The many, mercurial moods of New York City and the jarring rhythm of its streets have long been among the greatest fascinations of film. “Serpico” and “Dog Day Afternoon,” “Mean Streets” and “Manhattan” all looked to break the frenetic pace of the city and expose, often as brashly as its subject, the virtuosic and irrepressible characters who walk its streets.
“Uncut Gems,” the newest offering by “Good Time” creators Ben and Joshua Safdie, is an unhinged, frenetic study of a New York diamond jeweler, caught in a maniacal and unendurably suspenseful crescendo of gambling debts, adultery, and a last-ditch scheme to unload a million-dollar Ethiopian diamond.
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Adam Sandler stars in the film, channeling the same manic and dramatic energy which Paul Thomas Anderson first drew from the comedian in “Punch-Drunk Love.” On the red carpet of the New York Film Festival, where the Film Society of Lincoln Center presented “Uncut Gems” Thursday night, Sandler spoke with Variety about grounding his character in the energy of the city.
“It’s a definite love letter to that neighborhood, to 47th street and the Diamond District,” he said. “It’s exciting when you see it; it’s such a big part of New York. It’s a historic place, and not too many things have been shot there. When I prepared for the movie, I learned a lot about jewelry, and I met a lot of jewelers. I learned a lot about gambling, and I met a lot of gamblers. That’s been around a long time, both things. There’s an obsession with it there that I really tried to learn.”
The Safdie brothers, whose father worked in the Diamond District and beguiled his sons with the cinematic stories of daily life selling jewelry to New York’s wealthiest, have wanted to make a movie about the neighborhood for a decade, first pitching the script to Sandler unsuccessfully in 2012.
According to the comedian, achieving a particular faithfulness to the spirit of the city, occasionally by street-casting real jewelers and diamond sellers, was key to the brothers’ filmmaking. “There were people in the movie, actors that would say, ‘I met those guys four years ago and they told me they liked the way I spoke, they liked the way I looked. They said they were going to use me in a movie and they called me four years later and it happened.’ It means so much to those guys to be authentic,” he told Variety.
“You don’t know where the cameras are sometimes,” Sandler remembered, referring to the brothers’ unconventional style of filming, often done on an open street during regular business hours. “You don’t know what they’re shooting, and sometimes I wouldn’t know if it was a close up or far away. The cameras were in positions that I hadn’t seen before, so I didn’t know what was happening. Every take, every set up you’re working as hard as you can. You never know where you’re at. A lot like New York,” he said.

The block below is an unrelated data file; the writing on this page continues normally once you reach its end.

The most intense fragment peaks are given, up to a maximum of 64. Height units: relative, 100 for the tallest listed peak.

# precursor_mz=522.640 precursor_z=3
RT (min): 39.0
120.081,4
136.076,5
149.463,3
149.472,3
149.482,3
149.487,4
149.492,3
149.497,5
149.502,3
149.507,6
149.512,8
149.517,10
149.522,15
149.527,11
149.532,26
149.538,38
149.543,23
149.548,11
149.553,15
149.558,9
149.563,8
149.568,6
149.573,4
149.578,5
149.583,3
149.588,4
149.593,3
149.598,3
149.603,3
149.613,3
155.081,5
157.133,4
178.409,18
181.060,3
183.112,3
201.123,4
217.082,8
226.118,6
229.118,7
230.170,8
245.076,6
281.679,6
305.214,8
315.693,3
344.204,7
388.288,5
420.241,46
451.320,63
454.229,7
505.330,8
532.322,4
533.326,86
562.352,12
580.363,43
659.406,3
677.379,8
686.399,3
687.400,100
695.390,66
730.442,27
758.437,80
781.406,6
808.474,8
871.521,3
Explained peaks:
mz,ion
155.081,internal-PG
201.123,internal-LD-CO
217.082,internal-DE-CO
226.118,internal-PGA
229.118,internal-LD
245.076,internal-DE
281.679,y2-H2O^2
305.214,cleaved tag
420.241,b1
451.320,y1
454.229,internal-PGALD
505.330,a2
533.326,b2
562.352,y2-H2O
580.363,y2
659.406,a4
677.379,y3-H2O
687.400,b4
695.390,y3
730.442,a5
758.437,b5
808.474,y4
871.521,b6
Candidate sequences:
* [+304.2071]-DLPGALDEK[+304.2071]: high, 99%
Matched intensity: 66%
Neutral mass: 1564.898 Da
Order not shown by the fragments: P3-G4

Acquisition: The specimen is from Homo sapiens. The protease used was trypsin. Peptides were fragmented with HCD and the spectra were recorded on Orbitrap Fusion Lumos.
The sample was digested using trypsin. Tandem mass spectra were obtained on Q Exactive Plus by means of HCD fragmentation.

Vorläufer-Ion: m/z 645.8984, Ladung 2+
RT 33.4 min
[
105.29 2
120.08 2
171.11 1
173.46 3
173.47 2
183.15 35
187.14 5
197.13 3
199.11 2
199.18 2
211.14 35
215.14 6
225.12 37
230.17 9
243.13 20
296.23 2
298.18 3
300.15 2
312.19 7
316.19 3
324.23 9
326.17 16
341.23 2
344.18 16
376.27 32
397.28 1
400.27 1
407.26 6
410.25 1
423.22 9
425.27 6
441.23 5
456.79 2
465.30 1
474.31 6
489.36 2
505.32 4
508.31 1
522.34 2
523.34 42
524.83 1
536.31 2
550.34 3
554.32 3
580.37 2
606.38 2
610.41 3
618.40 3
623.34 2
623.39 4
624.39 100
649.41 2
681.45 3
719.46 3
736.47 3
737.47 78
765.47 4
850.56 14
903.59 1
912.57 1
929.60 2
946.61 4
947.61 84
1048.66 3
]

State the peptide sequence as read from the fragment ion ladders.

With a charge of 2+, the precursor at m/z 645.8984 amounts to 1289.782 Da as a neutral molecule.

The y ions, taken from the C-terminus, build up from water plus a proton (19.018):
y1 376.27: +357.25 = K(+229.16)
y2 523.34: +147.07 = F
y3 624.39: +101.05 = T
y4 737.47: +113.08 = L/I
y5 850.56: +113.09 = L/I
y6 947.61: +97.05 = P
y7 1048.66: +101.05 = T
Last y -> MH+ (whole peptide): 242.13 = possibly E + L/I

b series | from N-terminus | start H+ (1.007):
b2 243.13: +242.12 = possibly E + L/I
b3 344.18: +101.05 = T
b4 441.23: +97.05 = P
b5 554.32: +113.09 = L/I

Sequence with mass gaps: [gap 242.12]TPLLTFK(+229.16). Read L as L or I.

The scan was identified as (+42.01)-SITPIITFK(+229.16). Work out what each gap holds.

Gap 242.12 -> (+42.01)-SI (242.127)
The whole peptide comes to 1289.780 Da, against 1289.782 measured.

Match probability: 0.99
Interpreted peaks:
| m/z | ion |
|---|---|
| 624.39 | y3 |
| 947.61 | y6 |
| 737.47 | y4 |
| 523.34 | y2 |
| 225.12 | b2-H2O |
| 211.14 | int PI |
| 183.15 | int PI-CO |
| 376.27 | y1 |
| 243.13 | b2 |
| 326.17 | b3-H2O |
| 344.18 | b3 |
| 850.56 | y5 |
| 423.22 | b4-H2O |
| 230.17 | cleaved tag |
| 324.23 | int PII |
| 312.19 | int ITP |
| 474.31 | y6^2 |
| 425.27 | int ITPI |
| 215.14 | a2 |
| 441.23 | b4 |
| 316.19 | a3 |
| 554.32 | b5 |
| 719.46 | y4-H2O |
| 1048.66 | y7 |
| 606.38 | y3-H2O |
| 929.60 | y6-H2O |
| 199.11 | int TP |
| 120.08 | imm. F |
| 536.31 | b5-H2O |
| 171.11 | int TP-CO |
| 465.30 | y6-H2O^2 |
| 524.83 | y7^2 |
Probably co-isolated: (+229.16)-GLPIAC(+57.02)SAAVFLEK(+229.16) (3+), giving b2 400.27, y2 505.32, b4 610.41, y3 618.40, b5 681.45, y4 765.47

“The city was founded on, at least once it really got going, money,” said Eric Bogosian, the award-winning playwright of “Talk Radio,” who stars opposite Sandler in the film. “Our president is a New Yorker, unfortunately, but he’s a real New Yorker, and all this emphasis on money, on materialism, and on racism — that’s the millstone around New York’s collective necks, that’s what we worry about far too much or, in the case of racism, not enough. And that’s what the Safdie brothers are looking at here — unfettered expansion and desire.”
While Sandler was notably snubbed by an Academy Award nomination for Anderson’s “Punch-Drunk Love,” “Uncut Gems” has revived the possibility of an Oscar nod.
Soft-spoken, Sandler was humbled on the red carpet by the suggestion of a prospective nomination for his thrillingly dramatic turn. “I don’t even know what to say; it’s nice, but I just want to do as good of a job as I can. I love the movie, and whatever happens, what can I do?” he asked. “It’s neat that they say that, but what can I do? I really loved every day at work. I worked hard. When I do my comedies, I work hard at those. They mean a lot to me. It was no different than when I did this movie,” he shrugged.
Colleagues from 30 years of comedy in New York have taken notice, at least. Thursday night’s premiere saw a collection of “Saturday Night Live’s” biggest names arriving in support. Just moments before the doors to Alice Tully Hall closed, John Mulaney, Jimmy Fallon, and Lorne Michaels all entered the theater to watch Sandler on screen.
“Uncut Gems” is in theaters on Dec. 13.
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